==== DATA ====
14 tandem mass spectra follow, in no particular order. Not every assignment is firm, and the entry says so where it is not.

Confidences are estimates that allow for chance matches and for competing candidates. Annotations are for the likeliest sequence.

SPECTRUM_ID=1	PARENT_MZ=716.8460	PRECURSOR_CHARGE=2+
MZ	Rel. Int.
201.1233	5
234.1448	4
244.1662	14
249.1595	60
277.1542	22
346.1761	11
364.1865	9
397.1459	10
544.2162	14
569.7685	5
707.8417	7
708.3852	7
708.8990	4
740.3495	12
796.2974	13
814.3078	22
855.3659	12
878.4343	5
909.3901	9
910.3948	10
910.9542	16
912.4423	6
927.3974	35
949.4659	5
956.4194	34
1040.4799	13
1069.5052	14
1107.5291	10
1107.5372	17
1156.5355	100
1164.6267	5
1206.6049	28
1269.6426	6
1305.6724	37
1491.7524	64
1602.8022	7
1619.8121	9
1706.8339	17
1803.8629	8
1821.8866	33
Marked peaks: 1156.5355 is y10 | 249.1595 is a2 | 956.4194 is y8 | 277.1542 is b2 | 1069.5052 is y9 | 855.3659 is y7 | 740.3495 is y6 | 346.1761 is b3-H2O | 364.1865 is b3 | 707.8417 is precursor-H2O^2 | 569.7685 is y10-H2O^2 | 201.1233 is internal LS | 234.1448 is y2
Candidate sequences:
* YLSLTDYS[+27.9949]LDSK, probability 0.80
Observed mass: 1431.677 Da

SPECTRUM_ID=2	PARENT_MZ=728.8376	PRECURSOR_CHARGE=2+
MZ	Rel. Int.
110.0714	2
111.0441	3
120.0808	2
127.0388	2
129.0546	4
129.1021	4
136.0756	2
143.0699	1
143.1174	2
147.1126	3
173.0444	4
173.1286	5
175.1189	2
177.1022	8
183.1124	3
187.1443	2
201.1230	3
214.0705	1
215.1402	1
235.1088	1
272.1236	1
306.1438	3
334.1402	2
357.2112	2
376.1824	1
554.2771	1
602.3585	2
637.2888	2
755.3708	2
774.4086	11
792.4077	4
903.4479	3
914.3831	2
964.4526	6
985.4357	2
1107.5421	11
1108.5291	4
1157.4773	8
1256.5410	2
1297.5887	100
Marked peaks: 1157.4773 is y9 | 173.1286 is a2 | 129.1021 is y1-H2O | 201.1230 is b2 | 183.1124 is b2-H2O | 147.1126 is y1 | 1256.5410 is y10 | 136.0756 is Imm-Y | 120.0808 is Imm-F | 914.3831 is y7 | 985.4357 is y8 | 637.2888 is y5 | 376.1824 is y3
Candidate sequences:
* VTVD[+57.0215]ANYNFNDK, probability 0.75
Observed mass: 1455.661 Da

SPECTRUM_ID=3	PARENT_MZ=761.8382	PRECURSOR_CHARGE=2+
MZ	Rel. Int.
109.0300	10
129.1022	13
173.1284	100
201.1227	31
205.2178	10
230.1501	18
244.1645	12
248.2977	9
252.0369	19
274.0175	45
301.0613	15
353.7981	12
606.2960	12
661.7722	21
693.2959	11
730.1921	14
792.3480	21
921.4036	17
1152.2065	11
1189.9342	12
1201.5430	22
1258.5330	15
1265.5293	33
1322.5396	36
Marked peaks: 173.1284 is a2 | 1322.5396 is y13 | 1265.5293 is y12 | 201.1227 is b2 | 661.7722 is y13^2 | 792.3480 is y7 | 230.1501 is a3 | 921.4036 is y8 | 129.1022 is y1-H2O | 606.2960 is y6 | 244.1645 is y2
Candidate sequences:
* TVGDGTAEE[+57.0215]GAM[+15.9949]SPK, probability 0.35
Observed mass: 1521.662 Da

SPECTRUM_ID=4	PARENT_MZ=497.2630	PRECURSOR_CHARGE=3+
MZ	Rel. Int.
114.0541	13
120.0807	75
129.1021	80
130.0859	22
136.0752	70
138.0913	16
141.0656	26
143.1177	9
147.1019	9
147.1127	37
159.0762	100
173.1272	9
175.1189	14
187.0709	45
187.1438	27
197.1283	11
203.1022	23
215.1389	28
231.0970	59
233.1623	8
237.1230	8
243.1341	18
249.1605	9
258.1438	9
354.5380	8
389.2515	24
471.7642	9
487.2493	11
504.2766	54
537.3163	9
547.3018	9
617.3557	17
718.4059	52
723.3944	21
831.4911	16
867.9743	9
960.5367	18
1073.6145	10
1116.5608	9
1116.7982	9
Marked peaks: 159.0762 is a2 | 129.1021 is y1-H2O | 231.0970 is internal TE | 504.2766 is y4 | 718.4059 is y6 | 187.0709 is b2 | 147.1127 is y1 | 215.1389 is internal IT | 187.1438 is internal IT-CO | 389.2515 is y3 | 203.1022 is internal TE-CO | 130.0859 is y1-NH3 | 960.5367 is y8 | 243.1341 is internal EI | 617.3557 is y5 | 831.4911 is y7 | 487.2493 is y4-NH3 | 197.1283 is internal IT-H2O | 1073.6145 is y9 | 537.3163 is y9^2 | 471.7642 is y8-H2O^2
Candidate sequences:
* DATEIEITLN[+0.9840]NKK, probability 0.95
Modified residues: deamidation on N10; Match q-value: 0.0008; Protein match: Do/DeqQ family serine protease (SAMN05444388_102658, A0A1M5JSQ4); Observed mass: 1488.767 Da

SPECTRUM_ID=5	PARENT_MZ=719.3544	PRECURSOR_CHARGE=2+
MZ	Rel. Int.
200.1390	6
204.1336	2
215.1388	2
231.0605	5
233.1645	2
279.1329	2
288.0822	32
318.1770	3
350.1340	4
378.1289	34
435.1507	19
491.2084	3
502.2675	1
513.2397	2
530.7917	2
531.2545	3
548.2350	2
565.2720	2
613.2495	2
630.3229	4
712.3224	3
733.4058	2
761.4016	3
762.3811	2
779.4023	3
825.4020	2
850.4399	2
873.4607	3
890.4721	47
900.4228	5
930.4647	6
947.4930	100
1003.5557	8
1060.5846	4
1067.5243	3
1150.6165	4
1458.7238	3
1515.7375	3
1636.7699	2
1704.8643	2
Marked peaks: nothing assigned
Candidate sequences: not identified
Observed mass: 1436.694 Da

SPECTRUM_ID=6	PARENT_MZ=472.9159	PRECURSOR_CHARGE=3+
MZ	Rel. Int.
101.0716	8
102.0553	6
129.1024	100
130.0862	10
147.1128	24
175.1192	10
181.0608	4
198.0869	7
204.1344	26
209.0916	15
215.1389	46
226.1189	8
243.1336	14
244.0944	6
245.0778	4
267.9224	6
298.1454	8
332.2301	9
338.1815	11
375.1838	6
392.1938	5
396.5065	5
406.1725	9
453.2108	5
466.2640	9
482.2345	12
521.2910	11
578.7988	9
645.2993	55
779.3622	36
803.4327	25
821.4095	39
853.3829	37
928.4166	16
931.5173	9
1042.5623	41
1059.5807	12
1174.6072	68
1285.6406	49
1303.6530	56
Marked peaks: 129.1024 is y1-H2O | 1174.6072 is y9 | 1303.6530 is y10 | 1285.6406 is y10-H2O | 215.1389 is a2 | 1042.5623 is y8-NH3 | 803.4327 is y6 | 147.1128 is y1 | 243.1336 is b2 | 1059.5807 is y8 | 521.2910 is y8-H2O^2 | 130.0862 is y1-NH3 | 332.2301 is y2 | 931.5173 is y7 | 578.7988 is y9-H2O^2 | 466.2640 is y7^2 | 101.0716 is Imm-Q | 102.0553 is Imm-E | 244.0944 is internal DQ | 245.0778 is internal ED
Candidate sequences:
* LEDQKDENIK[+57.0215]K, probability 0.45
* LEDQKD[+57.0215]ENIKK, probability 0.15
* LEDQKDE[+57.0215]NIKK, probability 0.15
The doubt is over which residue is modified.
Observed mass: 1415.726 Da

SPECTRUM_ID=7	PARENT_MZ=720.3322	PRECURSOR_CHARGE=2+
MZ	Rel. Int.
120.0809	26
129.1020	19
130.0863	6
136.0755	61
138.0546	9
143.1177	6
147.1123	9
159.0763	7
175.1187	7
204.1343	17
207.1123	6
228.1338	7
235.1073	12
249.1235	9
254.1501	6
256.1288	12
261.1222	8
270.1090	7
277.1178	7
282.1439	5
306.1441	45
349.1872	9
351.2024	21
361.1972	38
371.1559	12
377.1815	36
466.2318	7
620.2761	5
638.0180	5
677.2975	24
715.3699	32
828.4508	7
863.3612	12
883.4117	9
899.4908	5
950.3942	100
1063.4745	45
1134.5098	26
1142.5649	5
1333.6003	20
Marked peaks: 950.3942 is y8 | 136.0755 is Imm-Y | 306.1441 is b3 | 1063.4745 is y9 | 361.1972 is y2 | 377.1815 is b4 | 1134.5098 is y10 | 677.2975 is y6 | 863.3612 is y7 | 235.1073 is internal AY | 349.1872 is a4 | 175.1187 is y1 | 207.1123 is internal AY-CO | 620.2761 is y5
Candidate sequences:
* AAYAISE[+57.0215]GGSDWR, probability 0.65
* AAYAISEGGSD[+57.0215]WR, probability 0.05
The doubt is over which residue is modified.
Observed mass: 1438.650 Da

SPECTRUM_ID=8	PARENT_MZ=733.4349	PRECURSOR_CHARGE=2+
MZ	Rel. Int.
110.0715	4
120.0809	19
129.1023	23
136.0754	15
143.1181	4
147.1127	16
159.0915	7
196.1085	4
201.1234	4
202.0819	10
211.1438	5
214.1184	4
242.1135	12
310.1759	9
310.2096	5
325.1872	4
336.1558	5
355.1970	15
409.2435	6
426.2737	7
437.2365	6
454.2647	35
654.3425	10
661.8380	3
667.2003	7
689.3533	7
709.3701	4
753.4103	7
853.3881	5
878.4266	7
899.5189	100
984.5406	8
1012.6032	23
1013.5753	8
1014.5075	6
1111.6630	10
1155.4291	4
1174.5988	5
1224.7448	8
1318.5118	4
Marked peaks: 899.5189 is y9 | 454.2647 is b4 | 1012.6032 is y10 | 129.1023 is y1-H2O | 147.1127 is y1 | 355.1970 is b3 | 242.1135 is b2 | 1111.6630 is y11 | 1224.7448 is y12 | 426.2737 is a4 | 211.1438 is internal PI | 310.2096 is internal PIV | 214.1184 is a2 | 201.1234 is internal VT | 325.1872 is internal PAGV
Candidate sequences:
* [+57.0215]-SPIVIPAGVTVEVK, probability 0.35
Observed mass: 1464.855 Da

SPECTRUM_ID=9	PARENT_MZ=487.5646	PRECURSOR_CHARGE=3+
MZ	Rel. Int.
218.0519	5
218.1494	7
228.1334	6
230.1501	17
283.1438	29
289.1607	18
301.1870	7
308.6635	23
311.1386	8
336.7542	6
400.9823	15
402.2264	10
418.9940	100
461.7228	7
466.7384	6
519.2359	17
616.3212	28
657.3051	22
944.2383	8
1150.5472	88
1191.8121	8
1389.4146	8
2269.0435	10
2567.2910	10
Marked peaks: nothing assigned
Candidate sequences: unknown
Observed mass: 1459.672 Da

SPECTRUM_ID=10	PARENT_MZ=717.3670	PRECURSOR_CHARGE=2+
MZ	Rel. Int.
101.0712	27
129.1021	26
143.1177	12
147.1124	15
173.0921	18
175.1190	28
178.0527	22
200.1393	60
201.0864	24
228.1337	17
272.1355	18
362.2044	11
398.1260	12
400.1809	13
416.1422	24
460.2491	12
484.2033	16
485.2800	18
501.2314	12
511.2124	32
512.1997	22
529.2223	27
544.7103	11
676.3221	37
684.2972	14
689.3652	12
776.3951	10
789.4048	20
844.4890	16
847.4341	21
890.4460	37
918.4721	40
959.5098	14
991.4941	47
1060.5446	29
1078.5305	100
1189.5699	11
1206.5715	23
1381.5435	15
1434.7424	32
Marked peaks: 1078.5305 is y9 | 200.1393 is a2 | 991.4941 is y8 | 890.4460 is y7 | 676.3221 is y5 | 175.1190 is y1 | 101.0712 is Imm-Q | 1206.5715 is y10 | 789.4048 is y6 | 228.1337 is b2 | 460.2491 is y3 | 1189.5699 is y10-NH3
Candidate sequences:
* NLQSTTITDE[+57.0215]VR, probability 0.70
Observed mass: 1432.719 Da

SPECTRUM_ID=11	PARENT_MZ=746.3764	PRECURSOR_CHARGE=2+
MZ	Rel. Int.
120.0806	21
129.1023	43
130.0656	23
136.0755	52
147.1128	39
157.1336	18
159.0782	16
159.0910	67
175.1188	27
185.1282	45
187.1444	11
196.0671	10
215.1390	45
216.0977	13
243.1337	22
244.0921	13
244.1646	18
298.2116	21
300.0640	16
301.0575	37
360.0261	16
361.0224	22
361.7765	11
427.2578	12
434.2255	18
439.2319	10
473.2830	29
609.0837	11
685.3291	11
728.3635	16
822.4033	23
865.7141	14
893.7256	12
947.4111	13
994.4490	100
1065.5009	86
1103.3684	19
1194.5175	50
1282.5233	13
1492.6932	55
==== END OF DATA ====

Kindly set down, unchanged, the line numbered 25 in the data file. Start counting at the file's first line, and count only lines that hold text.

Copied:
910.9542	16